After reading the blog post Bad instructors by David Huprich, I thought it might be good to hear the other side of the story (from an instructor point of view) about some of my bad students over the years. Reflecting on David’s article reminded me of several interesting experiences that I have had helping students transition to new airplanes, complete flight reviews, and training primary students.
After about three years of full time instructing primary, instrument, and commercial students, I started to focus more of my instructing on helping students transition to new airplanes. Once I left the structured environment of working with pilots who were trained by the same organization that I worked for, the variance of students’ procedures, skills, and capabilities started to grow quite wide. Some students were quite capable, dedicated to safety, and professional in their personal flying, while others were loose about checklists, maintenance and weather decision-making to the point of being unsafe.
My personal favorite was a particular Cirrus pilot who wanted a Flight Review. I had become a Cirrus Standardized Instructor Pilot several years earlier, and enjoyed specializing in the SR22 (gen 1 and 2). This client had called based on a friend’s referral of another Cirrus transition student whom I had helped about six months earlier. We met on a Saturday morning to begin the ground portion of the Flight Review.
The client flew in 30 minutes late, which isn’t uncommon in flying (safety first, right?) but when asked about why he was running late, he responded, “I had to stop for gas because I ran out in the right tank.” Given the aircraft systems and type of Left/Right fuel selector, I wasn’t too concerned. But then I realized he couldn’t figure out why he ran out, since he requested to be topped off by the FBO the day before. He never checked the gauges or looked in the tanks! His flight time to I69, my airport, was only 20 minutes. That meant he took off with the fuel annunciator on. The review went downhill from there.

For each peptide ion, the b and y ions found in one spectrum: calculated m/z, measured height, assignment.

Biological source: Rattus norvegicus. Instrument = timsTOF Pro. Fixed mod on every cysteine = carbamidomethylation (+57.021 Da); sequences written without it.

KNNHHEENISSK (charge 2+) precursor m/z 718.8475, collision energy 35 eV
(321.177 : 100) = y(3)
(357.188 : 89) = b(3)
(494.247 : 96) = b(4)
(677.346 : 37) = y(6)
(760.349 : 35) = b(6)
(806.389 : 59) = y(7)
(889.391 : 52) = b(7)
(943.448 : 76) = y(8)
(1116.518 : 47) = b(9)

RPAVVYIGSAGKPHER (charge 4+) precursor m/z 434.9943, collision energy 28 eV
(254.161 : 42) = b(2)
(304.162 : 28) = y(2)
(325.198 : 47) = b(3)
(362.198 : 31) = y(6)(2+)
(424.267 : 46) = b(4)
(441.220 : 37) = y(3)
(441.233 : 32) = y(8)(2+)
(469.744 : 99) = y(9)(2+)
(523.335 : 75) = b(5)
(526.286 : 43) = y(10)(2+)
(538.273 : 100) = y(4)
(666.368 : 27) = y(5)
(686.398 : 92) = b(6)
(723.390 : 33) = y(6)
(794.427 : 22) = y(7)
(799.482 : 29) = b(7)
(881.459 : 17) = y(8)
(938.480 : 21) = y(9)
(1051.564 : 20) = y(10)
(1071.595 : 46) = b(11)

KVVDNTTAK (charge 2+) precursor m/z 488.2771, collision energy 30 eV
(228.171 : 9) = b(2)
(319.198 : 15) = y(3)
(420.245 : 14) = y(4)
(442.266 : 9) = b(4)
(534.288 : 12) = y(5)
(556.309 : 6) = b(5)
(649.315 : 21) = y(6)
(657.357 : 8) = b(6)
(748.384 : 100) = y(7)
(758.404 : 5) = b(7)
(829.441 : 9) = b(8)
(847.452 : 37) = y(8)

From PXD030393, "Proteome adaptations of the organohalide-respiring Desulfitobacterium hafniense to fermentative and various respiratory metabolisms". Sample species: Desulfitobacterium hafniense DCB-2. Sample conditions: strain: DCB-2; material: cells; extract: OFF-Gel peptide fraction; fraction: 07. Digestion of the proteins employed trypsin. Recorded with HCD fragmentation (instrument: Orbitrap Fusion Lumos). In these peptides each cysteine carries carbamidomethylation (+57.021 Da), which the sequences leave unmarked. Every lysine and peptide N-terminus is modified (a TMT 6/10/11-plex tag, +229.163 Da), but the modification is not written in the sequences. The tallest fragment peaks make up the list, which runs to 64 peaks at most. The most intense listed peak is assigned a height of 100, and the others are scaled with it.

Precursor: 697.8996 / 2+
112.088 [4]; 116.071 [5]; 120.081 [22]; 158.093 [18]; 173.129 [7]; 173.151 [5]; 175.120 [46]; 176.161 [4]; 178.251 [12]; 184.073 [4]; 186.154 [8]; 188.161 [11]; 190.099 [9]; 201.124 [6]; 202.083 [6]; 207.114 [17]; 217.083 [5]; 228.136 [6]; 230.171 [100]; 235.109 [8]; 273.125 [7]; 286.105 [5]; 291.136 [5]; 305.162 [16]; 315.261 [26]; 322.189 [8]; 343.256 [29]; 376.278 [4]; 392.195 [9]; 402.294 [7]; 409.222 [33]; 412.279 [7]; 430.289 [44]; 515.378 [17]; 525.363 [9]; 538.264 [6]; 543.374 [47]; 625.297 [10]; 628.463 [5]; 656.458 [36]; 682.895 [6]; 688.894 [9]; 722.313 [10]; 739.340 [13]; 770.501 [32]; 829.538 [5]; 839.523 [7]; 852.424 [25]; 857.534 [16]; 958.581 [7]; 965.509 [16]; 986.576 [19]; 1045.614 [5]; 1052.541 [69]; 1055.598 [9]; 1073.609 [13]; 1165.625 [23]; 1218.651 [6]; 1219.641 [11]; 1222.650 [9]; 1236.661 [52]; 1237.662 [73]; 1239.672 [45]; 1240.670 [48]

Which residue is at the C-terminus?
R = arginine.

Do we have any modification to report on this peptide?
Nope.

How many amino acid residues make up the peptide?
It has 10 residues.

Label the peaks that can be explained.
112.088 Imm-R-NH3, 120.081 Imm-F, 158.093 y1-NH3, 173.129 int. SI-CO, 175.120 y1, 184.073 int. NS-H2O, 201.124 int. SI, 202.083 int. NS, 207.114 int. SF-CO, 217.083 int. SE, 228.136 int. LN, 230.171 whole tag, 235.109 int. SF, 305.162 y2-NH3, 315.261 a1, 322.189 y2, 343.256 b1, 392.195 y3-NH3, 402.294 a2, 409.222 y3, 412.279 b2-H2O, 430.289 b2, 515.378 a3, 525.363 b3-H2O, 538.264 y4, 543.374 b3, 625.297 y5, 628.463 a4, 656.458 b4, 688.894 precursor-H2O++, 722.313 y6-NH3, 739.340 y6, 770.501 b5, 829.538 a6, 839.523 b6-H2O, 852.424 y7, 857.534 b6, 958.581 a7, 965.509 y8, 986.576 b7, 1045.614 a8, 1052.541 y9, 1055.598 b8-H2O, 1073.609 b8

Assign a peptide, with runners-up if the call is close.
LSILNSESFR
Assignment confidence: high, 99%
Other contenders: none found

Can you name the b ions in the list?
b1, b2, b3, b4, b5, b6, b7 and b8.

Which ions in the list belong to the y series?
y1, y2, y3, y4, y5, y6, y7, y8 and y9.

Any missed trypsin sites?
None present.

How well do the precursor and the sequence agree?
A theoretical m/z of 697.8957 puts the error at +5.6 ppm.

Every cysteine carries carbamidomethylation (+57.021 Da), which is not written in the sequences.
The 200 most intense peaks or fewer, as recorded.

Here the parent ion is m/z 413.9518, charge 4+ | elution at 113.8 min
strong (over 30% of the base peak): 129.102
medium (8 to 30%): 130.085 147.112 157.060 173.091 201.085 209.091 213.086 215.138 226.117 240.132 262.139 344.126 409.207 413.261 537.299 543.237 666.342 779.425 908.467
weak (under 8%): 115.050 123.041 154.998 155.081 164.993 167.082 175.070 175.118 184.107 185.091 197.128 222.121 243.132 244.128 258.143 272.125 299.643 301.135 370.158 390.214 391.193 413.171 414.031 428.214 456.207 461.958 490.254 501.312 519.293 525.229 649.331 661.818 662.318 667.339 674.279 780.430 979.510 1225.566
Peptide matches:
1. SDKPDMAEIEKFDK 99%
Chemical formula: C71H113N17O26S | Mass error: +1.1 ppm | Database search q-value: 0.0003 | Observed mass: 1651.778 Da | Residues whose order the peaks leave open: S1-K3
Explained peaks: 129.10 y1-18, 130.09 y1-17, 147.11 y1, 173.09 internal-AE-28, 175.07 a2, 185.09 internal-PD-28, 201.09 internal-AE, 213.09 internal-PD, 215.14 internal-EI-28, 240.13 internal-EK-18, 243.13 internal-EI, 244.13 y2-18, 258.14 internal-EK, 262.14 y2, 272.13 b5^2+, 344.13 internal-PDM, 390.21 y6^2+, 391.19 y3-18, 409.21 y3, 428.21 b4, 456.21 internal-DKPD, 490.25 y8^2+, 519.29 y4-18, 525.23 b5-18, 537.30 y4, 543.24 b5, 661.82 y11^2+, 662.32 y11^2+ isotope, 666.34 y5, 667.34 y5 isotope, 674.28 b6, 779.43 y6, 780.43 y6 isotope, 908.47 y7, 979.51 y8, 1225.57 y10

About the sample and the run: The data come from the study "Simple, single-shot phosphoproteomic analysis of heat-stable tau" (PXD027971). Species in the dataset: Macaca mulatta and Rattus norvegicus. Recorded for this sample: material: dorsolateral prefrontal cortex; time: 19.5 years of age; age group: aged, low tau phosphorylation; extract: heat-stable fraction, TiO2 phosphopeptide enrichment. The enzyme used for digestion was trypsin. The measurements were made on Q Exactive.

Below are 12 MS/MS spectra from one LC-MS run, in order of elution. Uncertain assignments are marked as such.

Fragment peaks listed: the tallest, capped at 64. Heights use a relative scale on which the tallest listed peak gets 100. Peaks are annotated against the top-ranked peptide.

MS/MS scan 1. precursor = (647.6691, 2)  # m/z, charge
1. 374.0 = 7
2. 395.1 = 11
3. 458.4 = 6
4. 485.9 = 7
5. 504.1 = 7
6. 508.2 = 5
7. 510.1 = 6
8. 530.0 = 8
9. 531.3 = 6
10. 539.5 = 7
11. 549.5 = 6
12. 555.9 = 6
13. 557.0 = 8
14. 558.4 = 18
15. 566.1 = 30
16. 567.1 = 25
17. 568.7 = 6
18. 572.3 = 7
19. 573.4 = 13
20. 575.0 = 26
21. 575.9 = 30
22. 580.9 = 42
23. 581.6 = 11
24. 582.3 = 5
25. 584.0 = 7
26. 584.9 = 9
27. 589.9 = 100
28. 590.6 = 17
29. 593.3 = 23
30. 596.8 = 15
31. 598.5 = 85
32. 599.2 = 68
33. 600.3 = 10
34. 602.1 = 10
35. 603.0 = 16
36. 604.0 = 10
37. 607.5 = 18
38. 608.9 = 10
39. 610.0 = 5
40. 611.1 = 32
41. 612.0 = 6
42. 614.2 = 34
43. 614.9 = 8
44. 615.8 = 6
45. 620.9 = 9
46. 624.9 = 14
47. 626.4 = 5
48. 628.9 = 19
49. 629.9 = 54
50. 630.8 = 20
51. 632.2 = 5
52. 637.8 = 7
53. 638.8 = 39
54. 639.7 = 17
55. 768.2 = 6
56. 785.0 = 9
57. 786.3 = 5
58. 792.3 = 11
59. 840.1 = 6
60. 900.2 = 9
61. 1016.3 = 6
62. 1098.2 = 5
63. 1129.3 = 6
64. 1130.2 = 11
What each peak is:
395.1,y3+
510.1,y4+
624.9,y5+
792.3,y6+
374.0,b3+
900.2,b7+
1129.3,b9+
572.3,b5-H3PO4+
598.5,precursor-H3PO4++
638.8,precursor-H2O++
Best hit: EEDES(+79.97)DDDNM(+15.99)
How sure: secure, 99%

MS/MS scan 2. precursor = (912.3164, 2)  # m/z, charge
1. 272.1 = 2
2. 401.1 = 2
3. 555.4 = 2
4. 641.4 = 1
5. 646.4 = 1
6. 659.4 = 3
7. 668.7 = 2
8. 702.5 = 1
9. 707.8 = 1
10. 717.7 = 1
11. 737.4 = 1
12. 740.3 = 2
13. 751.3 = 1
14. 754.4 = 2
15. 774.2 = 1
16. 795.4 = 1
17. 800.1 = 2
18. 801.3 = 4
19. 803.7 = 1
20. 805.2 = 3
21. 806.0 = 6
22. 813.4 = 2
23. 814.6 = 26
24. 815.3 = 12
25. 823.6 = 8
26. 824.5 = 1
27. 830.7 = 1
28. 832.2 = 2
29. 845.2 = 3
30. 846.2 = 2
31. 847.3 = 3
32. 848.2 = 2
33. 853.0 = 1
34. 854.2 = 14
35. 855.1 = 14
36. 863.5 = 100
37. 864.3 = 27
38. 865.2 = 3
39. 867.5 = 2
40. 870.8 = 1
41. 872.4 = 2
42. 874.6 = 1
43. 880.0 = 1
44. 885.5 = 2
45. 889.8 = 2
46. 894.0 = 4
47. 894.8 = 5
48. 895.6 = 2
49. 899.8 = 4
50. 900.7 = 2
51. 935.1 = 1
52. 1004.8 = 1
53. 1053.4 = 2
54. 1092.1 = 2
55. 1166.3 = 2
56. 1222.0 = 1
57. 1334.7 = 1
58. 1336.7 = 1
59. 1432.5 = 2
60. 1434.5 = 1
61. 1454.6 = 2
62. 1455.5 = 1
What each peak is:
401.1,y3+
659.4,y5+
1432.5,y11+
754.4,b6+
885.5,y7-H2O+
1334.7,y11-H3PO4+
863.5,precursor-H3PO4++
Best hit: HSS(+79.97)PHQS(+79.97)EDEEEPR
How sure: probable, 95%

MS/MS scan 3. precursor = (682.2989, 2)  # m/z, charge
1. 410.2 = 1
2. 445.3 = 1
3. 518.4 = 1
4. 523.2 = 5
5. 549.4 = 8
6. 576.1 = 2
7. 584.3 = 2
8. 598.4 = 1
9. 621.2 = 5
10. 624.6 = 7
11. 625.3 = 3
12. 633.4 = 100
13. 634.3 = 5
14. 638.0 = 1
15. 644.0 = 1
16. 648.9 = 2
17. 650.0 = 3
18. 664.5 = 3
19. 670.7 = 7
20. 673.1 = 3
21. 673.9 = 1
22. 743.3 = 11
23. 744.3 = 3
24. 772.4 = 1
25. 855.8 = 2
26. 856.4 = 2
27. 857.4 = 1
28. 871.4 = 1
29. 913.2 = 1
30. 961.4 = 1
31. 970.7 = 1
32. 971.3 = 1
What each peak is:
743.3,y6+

A good student, by comparison, was a gentleman who was referred to me by a fellow instructor who left instructing. This student had been a pilot for about 10 years and had around 850 hours of flight time in various aircraft, many of which he had owned. In our initial conversation about beginning his transition to a Bonanza 36, which he recently purchased, he started with the list of airplanes and experience that he had and instructors whom he had flown with; pretty standard stuff. When we met to begin systems and procedures review before flying, I was blown away. He had studied the manual cover to cover, came prepared with questions about the things that he didn’t fully understand, and wanted the agenda to begin studying for the next days’ activities.
These small things may seem like standard stuff, but his attention to detail, focus on our lessons, note taking about my personal procedures for flying the aircraft, and interest in taking an instructor along “to get fully comfortable” beyond his insurance requirements showed his dedication to safety. Like many owners, he had created a checklist for his new plane, but rather than assume his shortcuts from the manufacturer’s list would work, he sought advice and opinions from me and other instructors experienced in his specific model.
Bad students don’t always have to be the dangerous ones either. Despite the initial issues, I did finish the Cirrus pilot’s Flight Review, but after some extensive grounds and serious procedural changes to his flying. He later referred me to a fellow pilot from his home airport who owned a Columbia 350. Given my experience with the Flight Review with his friend, I feared the worst from this Columbia pilot. I was happily surprised. He was a dedicated pilot who was familiar with regulations, weather services, and the usual Flight Review stuff. His flying was well within PTS standards and he completed his Flight Review in the minimum times for both flight and ground.
So, why was this Columbia pilot a bad student? He didn’t learn. He was so confident in all of his knowledge and procedures that I wasn’t able to make a scratch in the surface. I offered my thoughts about the older checklist that he was using for his plane (this occurred shortly after Cessna acquired Columbia), certain landing techniques that could help save his brakes and possibly some tread on his tires, and some newer web resources for flight plans and weather. All of my work was in waste. A student who brings a closed mind isn’t a student at all. All good pilots are always students.
In summation, there are good students, and there are bad students, but nothing prevents a student from turning the page and becoming a better student if they want. The job of a CFI is to try to steer the bad ones to become good ones.
David Zitt is gold seal flight flight instructor and Airline Transport Pilot. Formerly a chief flight instructor of a Part 141 flight training academy, David is a pilot and director of safety at a Cincinnati-based corporate flight department. David is type rated in the C500 and C525 series aircraft. David owns a 1943 L-4 Cub (the military version of the popular J-3 Cub).